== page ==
Is this tendence effective also for the millions of hopeless people who each year invest the “west” boundaries, coming from the poorest countries in the world? I think it’s too early for an answer; after all, some processes are perceptible only after two or three generations. But let me suggest that perhaps these people – for istance, the boat people that each day try to enter  the southern boundaries of Italy, not far from here – are not as hopeless as they would look at our eyes. Behind them, there is often a network of relatives, who paid for their travel, and of relatives or friends coming from the same community, who are waiting for them in their definitive destination (this results from the interviews they release when they are intercepted just after their arrival). We already have in our countries many examples of men and women who, after a first period of clandestinity, were able to find a regular job, to reunify their families, sometime to establish a private little busisness, for instance in the building industry or retail trade.
As Safran states, if the origin of most diasporas is to be found in poverty, and people who left their country enjoyed often a better life than those in the homeland, we can imagine that the relationship with the last will be essentially economic (emigrants’ remittances) and destined to weaken with the second or third generation.
Different are all those cases in which people were forced to leave as a consequence of boundaries shifting, or some kind of persecution based on linguistic, religious, political  or asserted racial motivations. Altough some diasporas are older, is in the 20th  century, an moreover after the two WW, that the forced population’s wandering compelled, according to Safran, “millions of people to live in countries other than where they were born” (2). I want just to remember that between 1914 e 1922 we count 4 to 5 milions of refugees, who became about 40 milions, in Europe, after the end of the second WW. In 1947, after the war between India and Pakistan, 15 milions people were forced to leave their houses and to move.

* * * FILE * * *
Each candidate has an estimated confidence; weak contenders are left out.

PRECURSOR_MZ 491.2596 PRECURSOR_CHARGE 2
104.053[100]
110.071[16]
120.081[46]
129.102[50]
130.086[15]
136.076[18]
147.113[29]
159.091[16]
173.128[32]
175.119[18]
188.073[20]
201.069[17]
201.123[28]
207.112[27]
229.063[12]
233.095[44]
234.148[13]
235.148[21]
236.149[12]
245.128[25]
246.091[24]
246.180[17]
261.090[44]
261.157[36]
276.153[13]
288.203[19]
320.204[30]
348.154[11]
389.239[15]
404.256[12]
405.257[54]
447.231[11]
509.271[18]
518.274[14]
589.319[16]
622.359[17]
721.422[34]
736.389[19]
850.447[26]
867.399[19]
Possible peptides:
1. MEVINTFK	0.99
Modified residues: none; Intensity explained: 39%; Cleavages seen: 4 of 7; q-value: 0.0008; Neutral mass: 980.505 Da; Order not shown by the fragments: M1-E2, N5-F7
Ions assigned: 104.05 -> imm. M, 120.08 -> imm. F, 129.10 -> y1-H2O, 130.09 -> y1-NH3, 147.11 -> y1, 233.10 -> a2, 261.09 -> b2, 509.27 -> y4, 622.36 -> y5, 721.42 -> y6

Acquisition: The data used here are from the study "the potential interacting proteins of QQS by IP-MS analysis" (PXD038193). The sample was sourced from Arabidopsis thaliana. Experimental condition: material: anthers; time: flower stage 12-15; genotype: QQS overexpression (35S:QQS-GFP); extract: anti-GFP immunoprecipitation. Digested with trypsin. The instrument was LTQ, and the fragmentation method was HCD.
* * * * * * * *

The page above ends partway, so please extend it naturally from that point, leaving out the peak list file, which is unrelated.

In all those cases, is more likely to find a persistent relation with the homeland, particularly if it has not yet reached the level of State autonomy (as for istance Kurdistan, or the Tamil Eelam in Sri Lanka, or Palestine, or Kosovo). Also in the cases when a National State has been established, as for Israel, the memory of discrimination can stay alive (in the case of the Jews it was of course reinforced by the Shoah tragedy) and mantain a diasporic identity.
But also in these cases it seems to me that Safran correctly complicates the picture: if “the paradigmatic Jewish and Armenian diasporas began with forcible expulsion” (p. 10), when the homeland was established as a State, we should expect a strong mouvement of return home. As this only partially happens (for istance, Safran proves that many Jews don’t more have the myth of return, many of them never were in Israel, which “remains a symbolic place and a millenarian concept”, p. 15) , that means that “the sense of continuing alienation, subordination, relative deprivation, or imperfect integration” (11) that connotes diasporas has in the meanwhile weakened.
This brings us again to what happened in the hostland. If, as Roger Caratini states, the homeland is the center and the hostland the periphery, we can suppose that if the relation inverts its sense, and the hostland is more central with respect to a peripherical home, the economic dimension become prevalent, and, as assert the theorists of “rational choice”, minorities who have become prosperous “de-diasporize” their identity. In these cases, Safran adds, “economic and professional exigencies rather than factors of kinship or culture”, prevale.